Some days my prayers are quiet whispers, while other days my prayers are silent and merely directed thoughts. Here lately, my prayers have been shouts of plea for justice and equity. I find myself in good company as I reflect on Jesus praying in the garden of Gethsemane.
“He was in anguish and prayed even more earnestly. His sweat became like drops of blood falling on the ground.” Luke 22:44
I pray for 200+ Nigerian girls that are unaccounted for, going night after night without a momma to tuck them in. I pray for the families of 118 people who lost their lives in the Jos explosions, the 30 killed in Borno, the 20 killed by a gunmen, the 10 killed by Boko Haram’s attackers. I pray for the one carrying dirty water for miles with jigger infested feet. I pray for Margaret, who was mutilated by the LRA. I pray for young Monesha, who is found in the brothels of the Red Light District.
As the Lord reveals more and more of His plans for me, I rely on Him to teach me contentment in my waiting. I know I’m being sent, but not today. While I can’t be in Africa or Thailand at this very moment, I’m reminded that my Father walks among every nation doing far more than I ever could. Although I’m not yet physically in the lands set out for me, my prayers are there, and that’s all that’s needed when we have a God as mighty as ours at work. My peace is found in that.
Lord, I thank You for Your sacrifice, for the life You gave up in order to give life to each of us. I pray that this generation becomes a generation of world changers, only finding their strength in You. Lead us with Your strong hands down the path that You have paved for us. Anoint us with Your Holy Spirit, and equip us with the means to deliver the Gospel to every nation, and to every person, young and old. Teach us not only to raise up workers for this plentiful harvest, but to advance the Kingdom for Your glory in all that we do. Let our love look like Yours, Father. Thank You for your gracious plans. In Your Name we pray, Amen.
This has been heavy on my heart the past week, I can’t wrap my mind around the idolization. I understand the hype that comes with having a baby. I realize how huge it is when a man and woman welcome new life into the world. It’s special, and remarkably beautiful. But people all over the world have been stalking Will and Kate for the past nine months. “When will the royal baby be born? What will it be named? What outfit will it wear first? How will they leave the hospital?”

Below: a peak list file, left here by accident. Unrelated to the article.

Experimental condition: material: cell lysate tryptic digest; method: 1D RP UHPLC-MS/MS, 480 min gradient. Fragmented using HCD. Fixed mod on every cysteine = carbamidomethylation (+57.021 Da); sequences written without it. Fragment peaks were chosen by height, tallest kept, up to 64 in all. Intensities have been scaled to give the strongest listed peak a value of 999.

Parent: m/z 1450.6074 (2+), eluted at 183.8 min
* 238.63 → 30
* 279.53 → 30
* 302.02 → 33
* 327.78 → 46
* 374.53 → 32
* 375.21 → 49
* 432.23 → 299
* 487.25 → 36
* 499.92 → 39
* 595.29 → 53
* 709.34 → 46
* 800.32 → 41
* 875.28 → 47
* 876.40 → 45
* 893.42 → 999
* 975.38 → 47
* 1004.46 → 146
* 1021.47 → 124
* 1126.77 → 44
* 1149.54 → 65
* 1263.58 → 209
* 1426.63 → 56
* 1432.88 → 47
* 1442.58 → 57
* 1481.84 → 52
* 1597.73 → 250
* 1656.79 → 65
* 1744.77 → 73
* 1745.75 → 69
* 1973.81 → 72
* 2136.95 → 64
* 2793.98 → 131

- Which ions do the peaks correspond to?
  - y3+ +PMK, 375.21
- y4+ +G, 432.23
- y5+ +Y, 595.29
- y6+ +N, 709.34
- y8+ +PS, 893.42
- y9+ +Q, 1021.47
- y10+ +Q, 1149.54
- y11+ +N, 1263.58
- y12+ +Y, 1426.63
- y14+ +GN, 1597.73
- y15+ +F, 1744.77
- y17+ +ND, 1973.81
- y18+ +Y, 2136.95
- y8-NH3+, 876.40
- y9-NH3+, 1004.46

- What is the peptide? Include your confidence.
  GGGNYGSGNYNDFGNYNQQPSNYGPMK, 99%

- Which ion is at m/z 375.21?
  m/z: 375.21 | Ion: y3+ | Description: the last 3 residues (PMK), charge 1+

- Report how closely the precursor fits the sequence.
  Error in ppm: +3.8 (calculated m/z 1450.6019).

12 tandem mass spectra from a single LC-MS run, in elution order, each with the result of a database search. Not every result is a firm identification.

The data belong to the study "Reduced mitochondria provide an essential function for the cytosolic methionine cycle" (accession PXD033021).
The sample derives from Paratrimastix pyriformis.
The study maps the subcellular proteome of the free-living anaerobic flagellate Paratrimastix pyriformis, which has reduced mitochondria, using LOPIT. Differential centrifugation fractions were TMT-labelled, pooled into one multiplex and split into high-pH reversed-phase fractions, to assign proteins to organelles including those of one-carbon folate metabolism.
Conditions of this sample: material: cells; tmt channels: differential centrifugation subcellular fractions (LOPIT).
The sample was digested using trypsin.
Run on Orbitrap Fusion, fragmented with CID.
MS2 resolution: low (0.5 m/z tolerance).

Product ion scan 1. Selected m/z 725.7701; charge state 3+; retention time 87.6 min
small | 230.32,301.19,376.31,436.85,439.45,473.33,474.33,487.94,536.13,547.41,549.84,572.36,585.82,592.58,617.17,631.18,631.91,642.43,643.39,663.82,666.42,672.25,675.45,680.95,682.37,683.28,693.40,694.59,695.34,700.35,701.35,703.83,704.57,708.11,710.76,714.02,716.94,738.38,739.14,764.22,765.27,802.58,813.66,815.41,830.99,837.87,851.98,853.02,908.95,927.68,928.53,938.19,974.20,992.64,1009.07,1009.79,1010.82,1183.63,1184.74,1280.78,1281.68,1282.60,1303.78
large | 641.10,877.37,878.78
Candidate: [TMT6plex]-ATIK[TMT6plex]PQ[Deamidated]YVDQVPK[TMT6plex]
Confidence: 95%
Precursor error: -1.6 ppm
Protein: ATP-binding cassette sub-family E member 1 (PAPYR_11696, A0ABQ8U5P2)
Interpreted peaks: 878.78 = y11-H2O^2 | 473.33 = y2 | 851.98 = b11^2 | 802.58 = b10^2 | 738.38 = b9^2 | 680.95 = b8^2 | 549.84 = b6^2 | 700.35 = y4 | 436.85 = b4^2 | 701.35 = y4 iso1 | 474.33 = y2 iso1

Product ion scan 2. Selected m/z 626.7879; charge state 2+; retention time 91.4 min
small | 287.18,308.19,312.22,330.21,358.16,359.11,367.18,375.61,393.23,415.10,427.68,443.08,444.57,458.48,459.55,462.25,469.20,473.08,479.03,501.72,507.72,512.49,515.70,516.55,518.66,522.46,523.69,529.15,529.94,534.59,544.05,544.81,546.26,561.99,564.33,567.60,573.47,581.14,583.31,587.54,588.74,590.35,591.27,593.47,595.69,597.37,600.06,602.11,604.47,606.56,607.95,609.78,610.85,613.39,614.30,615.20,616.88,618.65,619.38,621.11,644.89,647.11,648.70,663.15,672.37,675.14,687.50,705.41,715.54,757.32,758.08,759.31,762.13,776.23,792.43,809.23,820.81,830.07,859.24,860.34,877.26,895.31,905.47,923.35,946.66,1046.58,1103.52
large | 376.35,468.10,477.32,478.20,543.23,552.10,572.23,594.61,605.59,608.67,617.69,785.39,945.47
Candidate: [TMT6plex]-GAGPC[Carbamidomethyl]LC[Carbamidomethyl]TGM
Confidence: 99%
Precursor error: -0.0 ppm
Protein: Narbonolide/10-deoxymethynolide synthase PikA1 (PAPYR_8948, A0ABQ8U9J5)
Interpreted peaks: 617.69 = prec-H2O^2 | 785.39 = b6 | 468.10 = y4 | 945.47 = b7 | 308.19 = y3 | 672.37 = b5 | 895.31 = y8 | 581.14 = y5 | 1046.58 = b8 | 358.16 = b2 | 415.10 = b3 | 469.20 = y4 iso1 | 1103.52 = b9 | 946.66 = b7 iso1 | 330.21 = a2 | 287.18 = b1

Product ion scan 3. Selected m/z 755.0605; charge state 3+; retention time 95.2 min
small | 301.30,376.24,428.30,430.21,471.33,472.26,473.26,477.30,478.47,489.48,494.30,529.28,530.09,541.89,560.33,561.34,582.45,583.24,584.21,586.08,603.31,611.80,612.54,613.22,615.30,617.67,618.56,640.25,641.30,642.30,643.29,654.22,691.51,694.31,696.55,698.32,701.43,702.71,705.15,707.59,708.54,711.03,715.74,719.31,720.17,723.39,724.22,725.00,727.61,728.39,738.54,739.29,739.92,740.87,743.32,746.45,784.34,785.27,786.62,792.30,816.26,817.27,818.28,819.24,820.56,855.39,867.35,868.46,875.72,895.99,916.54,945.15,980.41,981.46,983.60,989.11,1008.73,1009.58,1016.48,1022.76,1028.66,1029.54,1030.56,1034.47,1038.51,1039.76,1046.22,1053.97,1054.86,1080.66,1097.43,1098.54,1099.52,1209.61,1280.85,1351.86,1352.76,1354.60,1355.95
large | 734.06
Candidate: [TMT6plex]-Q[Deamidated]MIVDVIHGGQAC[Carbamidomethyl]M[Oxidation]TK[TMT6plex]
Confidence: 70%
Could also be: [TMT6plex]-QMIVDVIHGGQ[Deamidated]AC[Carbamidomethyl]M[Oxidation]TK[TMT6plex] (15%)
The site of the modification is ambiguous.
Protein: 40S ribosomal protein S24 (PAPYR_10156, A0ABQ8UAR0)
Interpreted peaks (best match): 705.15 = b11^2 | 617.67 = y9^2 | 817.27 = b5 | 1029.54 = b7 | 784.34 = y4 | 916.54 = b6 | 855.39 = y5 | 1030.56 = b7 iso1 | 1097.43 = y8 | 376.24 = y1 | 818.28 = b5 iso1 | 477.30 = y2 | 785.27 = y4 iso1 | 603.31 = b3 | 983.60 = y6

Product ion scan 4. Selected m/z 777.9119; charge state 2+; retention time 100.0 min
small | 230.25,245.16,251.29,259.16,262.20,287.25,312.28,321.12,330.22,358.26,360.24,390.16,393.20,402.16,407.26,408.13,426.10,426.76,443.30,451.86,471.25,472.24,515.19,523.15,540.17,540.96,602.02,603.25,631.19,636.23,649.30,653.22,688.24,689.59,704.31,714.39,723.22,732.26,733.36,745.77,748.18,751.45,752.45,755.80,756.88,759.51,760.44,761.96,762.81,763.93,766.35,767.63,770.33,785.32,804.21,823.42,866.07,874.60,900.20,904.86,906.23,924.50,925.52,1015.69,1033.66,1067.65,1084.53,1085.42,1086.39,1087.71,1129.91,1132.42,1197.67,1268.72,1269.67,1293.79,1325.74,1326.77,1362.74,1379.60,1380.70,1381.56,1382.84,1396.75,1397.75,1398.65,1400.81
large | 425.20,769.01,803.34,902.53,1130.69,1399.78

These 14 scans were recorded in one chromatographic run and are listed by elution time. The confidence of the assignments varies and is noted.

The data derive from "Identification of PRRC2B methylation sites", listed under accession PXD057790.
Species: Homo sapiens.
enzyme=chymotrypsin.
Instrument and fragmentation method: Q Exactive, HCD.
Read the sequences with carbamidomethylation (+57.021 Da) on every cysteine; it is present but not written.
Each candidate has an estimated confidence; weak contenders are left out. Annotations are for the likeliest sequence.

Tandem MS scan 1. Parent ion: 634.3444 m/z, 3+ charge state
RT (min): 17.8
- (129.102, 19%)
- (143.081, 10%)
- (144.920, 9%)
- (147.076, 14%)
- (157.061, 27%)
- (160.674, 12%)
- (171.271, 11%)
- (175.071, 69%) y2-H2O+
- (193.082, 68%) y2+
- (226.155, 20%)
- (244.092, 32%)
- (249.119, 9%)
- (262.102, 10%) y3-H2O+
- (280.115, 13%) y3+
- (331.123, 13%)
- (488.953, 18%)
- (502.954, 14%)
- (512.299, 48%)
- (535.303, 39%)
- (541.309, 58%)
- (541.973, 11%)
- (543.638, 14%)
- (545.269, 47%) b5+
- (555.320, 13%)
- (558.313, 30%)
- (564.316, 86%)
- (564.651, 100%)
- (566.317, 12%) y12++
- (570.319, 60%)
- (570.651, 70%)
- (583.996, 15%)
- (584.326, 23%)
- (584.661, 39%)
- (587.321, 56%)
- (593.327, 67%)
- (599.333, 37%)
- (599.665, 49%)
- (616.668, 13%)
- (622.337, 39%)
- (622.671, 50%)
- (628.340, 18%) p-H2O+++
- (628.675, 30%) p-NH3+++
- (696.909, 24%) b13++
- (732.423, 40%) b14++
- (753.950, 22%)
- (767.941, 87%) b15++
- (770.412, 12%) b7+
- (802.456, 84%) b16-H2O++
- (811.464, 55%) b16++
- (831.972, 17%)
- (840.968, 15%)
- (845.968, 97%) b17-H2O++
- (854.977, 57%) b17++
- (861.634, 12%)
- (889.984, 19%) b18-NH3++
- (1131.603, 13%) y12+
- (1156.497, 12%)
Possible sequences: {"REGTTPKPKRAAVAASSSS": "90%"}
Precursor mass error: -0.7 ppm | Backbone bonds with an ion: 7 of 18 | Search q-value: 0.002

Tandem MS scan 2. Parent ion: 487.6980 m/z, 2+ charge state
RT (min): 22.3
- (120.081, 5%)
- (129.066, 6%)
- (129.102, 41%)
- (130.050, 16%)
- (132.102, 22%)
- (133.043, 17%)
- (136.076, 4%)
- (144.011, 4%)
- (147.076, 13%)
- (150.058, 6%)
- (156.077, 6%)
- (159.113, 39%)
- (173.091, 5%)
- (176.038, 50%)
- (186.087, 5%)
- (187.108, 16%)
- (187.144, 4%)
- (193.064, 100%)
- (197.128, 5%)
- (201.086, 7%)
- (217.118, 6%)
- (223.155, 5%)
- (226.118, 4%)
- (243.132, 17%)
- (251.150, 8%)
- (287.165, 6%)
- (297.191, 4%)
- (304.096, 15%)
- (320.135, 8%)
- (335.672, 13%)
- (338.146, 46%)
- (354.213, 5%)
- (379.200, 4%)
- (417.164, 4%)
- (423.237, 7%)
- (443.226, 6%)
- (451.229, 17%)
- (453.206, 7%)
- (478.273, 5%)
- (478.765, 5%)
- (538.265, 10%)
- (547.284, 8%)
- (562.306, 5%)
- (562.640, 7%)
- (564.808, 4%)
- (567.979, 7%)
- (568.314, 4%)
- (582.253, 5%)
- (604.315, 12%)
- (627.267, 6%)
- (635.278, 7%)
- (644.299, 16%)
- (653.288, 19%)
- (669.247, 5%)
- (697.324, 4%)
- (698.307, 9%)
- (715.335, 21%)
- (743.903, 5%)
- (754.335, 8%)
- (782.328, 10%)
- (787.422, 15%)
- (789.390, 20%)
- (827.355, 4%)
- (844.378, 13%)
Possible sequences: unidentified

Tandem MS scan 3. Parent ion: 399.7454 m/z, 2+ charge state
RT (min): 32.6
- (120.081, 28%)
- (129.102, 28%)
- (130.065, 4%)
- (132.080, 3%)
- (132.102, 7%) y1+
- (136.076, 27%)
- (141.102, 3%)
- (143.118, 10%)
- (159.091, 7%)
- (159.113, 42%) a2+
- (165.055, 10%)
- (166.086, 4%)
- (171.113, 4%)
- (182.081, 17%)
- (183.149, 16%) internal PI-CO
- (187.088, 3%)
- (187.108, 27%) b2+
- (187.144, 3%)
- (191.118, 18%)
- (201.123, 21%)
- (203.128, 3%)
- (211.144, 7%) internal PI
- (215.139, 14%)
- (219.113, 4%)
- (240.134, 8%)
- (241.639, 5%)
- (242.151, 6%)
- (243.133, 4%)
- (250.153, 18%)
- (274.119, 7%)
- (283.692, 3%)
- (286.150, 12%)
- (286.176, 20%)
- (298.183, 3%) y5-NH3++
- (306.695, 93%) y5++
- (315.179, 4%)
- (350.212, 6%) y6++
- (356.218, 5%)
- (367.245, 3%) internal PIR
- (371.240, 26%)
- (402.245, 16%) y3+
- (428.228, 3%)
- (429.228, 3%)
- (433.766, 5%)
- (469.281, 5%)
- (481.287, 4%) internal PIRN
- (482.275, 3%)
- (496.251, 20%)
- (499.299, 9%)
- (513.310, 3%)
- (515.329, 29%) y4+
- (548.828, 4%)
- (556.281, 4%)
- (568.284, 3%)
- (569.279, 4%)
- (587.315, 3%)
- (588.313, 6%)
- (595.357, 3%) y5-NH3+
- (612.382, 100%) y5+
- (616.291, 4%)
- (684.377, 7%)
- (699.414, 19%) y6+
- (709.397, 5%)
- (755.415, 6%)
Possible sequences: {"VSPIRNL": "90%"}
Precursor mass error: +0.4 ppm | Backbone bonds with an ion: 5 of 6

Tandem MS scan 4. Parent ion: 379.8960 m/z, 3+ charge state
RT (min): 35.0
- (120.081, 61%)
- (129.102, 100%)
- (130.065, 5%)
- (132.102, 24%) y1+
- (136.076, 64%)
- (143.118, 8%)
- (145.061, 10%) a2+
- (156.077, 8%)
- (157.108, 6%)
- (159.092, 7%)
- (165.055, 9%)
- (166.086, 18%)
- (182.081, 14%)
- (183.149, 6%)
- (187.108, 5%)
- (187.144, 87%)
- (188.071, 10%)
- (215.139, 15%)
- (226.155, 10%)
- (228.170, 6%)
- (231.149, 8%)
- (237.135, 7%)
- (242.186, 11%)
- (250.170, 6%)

Women are desperate just to buy the same dress as Kate. I mean searching high and low for something that looks even similar. I guess since Kate wore it, it only makes sense to want the same thing? Media swarms any woman that even resembles her. I get it, she’s just like any other celebrity. Sometimes it’s so hard to remember that all these famous people don’t have some sort of ” magic touch” or all the answers to life. We’re all guilty of wanting to touch the hand of our favorite singer, come on now. TV stations are interrupted instantly by, “It’s a boy!” I recently read on Preacher on the Plaza’s blog, “Apparently all (but one) of the Congressional offices posted congratulatory signs on their doors to Will and Kate. (Seriously do we live in Great Britain?)”
Maybe I’m a buzzkill for ruining this special moment by bringing up Jesus, or maybe you’d agree that we’re all idolizing the birth of George. George will be brought up as royalty, with cameras capturing his every move. And then there’s Jesus. Let’s give Him some glory outside of just Christmas time. Jesus didn’t get near the attention at His birth, He had 12 wise men. He didn’t have cameras following him, crowds outside, ect. People didn’t want His clothing, nor did He consume their every thought. As this young man grew, He didn’t live in a palace, he faced hardship! George may never experience that. Jesus was born with such a great love, but didn’t receive it in return.
We have a different royal King. He is the King of all Kings. His name is Jesus, and through Him we have eternal life. Something no kind of worldly king can give us. We’re putting famous people up on high pedestals. I’m not saying it’s not okay to congratulate the couple on their baby! I definitely wish them the best. Next time you see them in the paper, or they’re on every News channel you flip to, think of Jesus.